More surprising after the fall of Amir Sher Ali, Qadero suddenly dissapeared after a while, under a pseudonym, found his way to the court of Amir Abdurrahman. He would send detailed reports about the state of affairs in Afghanistan and news of the courts, to the government of India. 

More surprising after the fall of Amir Sher Ali, Qadero suddenly dissapeared after a while, under a pseudonym, found his way to the court of Amir Abdurrahman. He would send detailed reports about the state of affairs in Afghanistan and news of the courts, to the government of India. 

It was apparent that they shared this wish. Altough Ghulam Muhammad reluctantly agreed, he was vexed by his sons' attitude. The strained relations were eased several years later when his second son, Zaman with the help of nephew Anwar (who had returned to Karachi) undertook the task of compiling and publishing all the poems of his father from the fair copy which he had writing in his elegant hand writting. Mahmud wrote the preface for Dewan in Syria and sent it to his brother. 

Ghulam Muhammad was very devout and lived an exemplary muslim life. During his stay in Baghdat, he had established himself in the neighbourhood of the holy shrine of Sheikh Abd ul- Qader Ghilani(Jilani) 

The British agent in Baghdad reports as follows on the arrival of the Ghulam Muhammad family; Sardar Gholam Mohammad and his family totaling 17,18 person, were respectfully received by the family of the Naqib of Baghdad. They settled down in a house in the Bab-e Ul-n Sheikh section. I have been informed that Tarzi was not happy with the allowance provided by the government of India and that.....if more satisfactory arrangement is not made by the Ottoman authorities, he would try his fortune in Teheran.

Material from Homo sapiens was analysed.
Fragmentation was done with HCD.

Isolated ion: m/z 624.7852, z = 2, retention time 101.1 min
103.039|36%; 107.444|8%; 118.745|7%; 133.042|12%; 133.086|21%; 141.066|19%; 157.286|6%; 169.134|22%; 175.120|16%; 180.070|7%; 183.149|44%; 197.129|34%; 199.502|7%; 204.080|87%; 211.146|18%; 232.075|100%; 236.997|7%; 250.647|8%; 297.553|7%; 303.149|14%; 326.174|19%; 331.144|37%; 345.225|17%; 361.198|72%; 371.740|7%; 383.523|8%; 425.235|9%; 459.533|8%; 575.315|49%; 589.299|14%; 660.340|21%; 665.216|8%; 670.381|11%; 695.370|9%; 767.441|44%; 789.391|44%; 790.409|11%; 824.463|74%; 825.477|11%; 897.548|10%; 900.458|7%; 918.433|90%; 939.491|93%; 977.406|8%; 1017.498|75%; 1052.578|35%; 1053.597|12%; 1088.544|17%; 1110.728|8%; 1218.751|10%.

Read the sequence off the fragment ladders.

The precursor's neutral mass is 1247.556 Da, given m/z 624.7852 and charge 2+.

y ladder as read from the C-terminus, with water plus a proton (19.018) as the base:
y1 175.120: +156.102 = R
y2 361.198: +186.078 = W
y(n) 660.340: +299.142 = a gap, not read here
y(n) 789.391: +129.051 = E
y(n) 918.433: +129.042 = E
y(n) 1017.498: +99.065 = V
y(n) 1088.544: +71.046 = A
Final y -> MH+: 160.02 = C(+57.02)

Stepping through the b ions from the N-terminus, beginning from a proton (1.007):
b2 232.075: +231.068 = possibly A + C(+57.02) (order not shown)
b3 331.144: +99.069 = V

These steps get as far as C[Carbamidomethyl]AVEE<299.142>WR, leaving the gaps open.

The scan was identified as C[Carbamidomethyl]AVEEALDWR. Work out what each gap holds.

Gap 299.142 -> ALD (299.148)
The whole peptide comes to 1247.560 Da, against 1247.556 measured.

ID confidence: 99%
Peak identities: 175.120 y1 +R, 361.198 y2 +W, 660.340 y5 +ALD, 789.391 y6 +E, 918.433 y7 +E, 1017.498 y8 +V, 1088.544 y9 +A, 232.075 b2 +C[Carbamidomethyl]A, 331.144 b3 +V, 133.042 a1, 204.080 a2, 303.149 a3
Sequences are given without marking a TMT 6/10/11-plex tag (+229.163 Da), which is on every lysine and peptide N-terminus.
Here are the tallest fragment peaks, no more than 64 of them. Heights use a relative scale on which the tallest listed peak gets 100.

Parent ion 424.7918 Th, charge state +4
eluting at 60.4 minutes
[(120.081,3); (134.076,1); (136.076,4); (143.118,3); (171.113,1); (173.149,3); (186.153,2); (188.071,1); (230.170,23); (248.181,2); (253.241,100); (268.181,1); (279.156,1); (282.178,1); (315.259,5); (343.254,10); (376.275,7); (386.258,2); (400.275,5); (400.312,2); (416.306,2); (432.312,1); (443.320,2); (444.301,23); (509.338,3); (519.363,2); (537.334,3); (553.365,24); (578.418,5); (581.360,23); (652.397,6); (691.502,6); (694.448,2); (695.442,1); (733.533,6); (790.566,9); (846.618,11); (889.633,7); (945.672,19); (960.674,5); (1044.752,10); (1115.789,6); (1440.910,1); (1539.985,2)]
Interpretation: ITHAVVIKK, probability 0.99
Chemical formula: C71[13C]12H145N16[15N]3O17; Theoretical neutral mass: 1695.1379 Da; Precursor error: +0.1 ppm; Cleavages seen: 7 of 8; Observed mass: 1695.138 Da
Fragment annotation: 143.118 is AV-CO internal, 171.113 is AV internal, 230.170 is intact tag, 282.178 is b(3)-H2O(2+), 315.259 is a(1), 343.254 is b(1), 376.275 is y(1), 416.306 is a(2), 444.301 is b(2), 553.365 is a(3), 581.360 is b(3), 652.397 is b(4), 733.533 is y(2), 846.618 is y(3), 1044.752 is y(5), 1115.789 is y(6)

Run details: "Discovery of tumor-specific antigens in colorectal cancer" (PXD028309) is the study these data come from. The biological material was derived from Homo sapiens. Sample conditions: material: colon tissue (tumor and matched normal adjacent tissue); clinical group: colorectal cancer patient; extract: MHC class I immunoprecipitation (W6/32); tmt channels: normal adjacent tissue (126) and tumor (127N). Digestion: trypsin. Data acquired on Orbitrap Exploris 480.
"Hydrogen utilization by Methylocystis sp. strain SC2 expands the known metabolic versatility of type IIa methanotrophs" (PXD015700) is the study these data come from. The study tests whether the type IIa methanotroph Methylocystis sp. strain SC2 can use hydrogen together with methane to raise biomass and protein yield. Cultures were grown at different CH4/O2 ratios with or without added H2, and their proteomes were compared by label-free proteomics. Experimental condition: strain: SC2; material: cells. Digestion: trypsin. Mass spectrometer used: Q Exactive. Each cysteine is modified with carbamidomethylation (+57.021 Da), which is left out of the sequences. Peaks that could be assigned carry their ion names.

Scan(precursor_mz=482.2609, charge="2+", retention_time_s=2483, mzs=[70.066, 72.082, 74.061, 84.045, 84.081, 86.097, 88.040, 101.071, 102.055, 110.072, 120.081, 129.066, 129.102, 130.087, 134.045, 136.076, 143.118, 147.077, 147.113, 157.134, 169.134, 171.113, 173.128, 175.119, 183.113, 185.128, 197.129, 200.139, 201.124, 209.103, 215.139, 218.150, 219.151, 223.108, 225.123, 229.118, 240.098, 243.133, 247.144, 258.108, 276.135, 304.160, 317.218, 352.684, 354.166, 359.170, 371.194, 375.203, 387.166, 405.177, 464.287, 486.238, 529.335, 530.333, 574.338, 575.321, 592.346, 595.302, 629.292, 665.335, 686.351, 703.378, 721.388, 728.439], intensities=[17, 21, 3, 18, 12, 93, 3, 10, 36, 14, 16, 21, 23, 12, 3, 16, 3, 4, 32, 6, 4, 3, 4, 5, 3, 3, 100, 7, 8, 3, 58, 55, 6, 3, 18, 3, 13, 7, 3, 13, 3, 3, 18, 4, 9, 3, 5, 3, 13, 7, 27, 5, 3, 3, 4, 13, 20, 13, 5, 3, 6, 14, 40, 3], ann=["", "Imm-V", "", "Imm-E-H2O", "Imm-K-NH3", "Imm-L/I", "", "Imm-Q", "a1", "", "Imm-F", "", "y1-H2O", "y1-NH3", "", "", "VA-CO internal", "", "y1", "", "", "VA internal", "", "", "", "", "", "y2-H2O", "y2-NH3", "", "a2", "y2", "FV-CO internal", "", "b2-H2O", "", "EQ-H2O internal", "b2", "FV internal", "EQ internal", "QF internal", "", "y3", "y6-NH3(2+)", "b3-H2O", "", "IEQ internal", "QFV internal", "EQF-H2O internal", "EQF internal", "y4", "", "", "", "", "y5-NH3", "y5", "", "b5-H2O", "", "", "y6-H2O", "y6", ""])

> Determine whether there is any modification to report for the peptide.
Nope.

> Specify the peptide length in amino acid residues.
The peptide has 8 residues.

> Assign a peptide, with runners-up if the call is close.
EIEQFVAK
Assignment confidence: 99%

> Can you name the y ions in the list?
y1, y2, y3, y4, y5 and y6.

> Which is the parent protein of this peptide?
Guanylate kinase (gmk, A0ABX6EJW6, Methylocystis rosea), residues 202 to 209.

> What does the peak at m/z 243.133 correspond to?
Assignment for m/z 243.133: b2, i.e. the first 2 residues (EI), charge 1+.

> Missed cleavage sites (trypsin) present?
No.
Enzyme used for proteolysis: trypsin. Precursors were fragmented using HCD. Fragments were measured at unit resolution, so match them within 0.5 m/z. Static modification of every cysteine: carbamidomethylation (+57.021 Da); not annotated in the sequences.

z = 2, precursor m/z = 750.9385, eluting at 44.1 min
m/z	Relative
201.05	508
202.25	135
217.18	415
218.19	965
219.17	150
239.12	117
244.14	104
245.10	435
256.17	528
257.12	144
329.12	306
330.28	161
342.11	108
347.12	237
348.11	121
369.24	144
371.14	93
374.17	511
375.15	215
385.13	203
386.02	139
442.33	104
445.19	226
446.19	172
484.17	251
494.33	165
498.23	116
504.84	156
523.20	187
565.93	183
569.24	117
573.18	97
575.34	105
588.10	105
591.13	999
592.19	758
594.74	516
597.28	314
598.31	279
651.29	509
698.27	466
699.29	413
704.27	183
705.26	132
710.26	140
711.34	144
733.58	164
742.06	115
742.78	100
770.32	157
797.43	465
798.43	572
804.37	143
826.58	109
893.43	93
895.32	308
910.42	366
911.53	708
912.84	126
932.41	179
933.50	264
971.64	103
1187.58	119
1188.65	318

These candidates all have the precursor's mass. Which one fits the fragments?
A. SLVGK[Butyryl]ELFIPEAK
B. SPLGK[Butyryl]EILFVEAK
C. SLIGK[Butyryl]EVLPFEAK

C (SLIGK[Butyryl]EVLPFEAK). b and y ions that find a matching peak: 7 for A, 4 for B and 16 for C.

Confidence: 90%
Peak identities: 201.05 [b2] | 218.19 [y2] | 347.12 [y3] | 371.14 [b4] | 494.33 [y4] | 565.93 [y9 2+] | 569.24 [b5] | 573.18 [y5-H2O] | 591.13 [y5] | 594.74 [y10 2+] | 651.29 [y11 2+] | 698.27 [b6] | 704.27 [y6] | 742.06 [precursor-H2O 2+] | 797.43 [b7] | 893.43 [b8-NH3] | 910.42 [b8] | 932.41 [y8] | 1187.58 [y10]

This information, no doubt based on Bazaar gossip or reports from a Naqib servant, does not take into account Tarzi's longstanding wish to visit some day, the blessed shrine of Abdul Qader Gailani (Hazrat Ghausi )and other holy places.

He was also contemplating a pilgrimage to Mecca. It came as no surprize therefore,that he spent six months in Baghdad close to his shrine. Ghulam Muhammad's deep faith in and devotion to Gailani is amply reflected in his rapturous poetry composed in his praise. In fact this affection and spiritual attachments was so strong that when at times of difficulty and danger, he would appeal to his spiritual mentor for help, it would invariably be forthcoming. 

Ghulam Muhammad Khan passed most of his time in prayer at the shrine of Hazrat Ghaus. He kept in touch with members of the clergy and the nobility as well as with senior government officials. The government of Baghdad and the commander of the 6th. Army soon became devoted friends. Twenty three year later in Kabul, Mahmud discovered in his notes a brief biography about those days. He wrote, ... ... the general in his affection and kindness and from a sense of hospitality appointed one of his senior officers gave me lessons in the arts&scines in Turkish both the governor& the general thought it would be a good idea for my father to pay his respects to sultan Abdulhamid the 2nd. In Istanbul. My father who had been so warmly welcomed, of course considered it his duty and honour to express his gratitude in person to his imperial majesty.